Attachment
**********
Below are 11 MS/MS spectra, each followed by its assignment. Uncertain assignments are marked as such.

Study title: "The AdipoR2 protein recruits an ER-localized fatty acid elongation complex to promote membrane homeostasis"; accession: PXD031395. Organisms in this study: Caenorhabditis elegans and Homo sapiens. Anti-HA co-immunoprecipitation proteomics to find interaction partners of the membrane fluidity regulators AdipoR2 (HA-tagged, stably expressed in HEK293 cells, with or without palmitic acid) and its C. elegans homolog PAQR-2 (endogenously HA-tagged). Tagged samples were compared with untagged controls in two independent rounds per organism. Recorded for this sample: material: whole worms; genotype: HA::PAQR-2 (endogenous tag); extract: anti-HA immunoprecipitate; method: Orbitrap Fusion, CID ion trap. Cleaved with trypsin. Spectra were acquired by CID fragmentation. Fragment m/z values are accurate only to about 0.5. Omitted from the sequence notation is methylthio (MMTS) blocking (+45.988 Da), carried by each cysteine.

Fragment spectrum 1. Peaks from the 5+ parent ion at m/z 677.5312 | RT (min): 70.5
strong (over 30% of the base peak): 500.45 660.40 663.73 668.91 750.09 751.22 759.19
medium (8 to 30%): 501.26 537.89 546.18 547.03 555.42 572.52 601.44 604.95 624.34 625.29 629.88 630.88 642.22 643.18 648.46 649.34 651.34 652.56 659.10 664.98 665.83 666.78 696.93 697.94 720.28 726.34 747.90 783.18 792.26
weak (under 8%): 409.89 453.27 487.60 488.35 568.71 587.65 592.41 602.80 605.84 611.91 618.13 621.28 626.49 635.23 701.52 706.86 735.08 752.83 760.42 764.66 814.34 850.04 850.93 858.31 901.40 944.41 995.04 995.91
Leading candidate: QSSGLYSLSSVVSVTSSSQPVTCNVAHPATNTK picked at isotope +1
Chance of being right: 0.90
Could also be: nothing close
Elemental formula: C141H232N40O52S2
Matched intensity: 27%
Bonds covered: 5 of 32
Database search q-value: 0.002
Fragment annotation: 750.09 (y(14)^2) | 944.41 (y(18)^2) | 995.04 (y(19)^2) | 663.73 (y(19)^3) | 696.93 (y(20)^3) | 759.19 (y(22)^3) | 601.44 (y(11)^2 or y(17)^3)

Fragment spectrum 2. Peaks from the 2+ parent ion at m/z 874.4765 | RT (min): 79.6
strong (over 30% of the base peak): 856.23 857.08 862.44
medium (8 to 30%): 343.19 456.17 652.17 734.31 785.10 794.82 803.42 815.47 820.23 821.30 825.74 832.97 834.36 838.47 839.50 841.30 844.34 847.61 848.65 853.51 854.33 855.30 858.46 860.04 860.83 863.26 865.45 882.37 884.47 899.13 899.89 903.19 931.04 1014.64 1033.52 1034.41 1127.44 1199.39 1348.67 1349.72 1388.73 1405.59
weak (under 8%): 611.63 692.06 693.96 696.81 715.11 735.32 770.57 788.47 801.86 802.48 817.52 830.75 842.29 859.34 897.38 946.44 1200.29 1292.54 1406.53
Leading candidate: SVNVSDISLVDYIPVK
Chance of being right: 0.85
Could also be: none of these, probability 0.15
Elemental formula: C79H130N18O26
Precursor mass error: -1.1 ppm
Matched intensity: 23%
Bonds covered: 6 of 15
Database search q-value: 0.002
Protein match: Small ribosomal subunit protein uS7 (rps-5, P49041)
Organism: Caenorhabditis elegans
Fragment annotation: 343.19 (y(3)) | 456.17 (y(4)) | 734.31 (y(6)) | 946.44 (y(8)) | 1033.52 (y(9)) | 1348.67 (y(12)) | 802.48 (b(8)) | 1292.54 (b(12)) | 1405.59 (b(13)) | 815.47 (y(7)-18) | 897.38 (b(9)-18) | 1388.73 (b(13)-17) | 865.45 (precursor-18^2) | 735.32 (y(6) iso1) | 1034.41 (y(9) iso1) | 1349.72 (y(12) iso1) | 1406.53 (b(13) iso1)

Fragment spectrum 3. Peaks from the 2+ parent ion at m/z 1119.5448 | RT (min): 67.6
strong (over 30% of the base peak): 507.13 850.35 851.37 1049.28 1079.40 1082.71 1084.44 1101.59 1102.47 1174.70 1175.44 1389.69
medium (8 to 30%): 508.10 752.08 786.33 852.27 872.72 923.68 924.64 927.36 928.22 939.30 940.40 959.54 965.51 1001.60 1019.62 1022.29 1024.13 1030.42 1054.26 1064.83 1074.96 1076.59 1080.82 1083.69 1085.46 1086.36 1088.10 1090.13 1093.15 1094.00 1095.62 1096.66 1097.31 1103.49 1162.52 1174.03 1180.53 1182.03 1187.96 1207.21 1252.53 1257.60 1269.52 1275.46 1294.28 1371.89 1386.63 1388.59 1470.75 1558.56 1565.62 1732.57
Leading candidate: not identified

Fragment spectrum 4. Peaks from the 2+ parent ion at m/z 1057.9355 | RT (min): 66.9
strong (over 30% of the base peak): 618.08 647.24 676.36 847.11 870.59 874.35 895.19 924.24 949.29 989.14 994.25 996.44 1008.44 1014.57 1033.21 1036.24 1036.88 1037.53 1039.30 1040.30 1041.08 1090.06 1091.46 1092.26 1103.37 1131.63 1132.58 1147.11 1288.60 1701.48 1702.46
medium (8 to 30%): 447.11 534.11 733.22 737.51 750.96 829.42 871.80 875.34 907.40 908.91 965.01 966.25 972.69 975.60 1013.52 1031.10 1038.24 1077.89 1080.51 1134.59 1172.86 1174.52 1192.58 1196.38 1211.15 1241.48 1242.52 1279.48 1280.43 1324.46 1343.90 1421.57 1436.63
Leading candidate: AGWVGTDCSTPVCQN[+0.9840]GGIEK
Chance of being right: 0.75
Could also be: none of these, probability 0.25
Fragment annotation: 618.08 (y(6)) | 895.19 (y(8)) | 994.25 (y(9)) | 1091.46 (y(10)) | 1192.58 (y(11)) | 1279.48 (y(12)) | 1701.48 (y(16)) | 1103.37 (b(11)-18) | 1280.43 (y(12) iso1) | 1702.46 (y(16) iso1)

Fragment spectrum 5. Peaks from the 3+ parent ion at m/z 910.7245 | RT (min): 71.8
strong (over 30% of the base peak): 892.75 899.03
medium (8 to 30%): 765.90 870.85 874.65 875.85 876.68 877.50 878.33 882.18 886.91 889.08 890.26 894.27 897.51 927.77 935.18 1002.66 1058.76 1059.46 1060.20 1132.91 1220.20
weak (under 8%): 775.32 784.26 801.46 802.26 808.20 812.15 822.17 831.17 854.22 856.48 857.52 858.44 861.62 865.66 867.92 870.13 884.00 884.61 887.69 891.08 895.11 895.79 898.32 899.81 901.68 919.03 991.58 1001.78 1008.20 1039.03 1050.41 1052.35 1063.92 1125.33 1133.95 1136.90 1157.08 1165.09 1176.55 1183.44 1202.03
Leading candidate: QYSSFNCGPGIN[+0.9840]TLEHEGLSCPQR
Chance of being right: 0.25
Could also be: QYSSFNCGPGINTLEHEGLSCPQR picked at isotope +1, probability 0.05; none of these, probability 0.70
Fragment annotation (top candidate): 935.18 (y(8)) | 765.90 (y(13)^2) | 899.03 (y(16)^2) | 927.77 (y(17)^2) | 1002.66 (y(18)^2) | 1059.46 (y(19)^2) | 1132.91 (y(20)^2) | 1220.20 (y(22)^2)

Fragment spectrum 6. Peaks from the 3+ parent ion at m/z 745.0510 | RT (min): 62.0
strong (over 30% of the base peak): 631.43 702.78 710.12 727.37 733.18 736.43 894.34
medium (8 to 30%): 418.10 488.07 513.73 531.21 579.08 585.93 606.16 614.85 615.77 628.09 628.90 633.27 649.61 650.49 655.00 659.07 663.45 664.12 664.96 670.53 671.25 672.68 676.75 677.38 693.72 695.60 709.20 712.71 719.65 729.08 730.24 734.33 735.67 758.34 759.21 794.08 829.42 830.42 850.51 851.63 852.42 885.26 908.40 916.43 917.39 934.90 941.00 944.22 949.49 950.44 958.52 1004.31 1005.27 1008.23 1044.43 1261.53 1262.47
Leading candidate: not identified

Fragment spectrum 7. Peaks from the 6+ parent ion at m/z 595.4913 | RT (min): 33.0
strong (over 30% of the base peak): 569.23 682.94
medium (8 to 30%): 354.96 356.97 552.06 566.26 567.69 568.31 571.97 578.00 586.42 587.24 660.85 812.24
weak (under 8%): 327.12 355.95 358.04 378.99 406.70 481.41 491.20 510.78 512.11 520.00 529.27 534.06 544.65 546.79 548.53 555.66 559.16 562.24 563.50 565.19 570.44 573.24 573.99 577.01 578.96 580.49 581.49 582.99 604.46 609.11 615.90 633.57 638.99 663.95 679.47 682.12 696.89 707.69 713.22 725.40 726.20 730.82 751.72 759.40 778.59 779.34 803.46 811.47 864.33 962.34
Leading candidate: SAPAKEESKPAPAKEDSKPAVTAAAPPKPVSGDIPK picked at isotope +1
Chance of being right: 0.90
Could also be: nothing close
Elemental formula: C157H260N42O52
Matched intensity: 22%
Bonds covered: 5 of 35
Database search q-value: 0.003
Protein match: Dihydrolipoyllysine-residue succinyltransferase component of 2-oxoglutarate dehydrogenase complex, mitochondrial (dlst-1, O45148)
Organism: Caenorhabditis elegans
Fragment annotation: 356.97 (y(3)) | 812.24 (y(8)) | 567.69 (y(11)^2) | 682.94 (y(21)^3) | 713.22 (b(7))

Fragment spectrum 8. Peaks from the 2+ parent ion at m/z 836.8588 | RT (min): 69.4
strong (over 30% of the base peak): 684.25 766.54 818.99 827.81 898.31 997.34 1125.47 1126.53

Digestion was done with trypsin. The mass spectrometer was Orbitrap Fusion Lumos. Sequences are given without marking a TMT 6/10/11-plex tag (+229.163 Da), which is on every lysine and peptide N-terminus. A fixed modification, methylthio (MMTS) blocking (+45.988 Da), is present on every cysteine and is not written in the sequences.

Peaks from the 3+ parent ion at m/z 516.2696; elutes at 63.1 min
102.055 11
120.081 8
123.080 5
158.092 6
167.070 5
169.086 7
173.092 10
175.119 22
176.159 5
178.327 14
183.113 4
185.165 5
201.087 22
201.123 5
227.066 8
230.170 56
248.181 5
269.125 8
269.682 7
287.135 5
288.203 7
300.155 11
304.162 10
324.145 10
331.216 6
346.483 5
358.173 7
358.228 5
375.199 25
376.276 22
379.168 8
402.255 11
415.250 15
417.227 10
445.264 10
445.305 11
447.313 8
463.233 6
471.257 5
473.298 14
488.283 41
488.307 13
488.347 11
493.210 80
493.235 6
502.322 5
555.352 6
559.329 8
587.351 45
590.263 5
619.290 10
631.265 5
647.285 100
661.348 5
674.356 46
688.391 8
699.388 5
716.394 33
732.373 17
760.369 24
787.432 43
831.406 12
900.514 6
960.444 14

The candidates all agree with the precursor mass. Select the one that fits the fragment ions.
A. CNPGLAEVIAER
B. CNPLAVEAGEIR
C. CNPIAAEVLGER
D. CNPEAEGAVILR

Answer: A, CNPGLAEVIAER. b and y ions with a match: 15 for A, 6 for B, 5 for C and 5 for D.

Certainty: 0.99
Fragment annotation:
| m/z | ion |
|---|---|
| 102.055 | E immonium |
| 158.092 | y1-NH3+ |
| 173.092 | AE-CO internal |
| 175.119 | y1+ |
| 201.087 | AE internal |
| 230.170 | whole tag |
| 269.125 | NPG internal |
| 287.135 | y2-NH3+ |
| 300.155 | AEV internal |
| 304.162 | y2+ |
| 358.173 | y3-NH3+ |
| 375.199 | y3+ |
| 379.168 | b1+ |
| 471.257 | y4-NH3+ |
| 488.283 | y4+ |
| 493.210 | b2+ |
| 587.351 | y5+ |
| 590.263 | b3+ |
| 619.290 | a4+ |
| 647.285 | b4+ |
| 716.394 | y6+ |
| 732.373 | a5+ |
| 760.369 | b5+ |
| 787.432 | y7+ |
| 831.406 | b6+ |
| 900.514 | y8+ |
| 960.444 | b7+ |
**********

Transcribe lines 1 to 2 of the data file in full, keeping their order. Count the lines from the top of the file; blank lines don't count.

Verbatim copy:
Below are 11 MS/MS spectra, each followed by its assignment. Uncertain assignments are marked as such.

Study title: "The AdipoR2 protein recruits an ER-localized fatty acid elongation complex to promote membrane homeostasis"; accession: PXD031395. Organisms in this study: Caenorhabditis elegans and Homo sapiens. Anti-HA co-immunoprecipitation proteomics to find interaction partners of the membrane fluidity regulators AdipoR2 (HA-tagged, stably expressed in HEK293 cells, with or without palmitic acid) and its C. elegans homolog PAQR-2 (endogenously HA-tagged). Tagged samples were compared with untagged controls in two independent rounds per organism. Recorded for this sample: material: whole worms; genotype: HA::PAQR-2 (endogenous tag); extract: anti-HA immunoprecipitate; method: Orbitrap Fusion, CID ion trap. Cleaved with trypsin. Spectra were acquired by CID fragmentation. Fragment m/z values are accurate only to about 0.5. Omitted from the sequence notation is methylthio (MMTS) blocking (+45.988 Da), carried by each cysteine.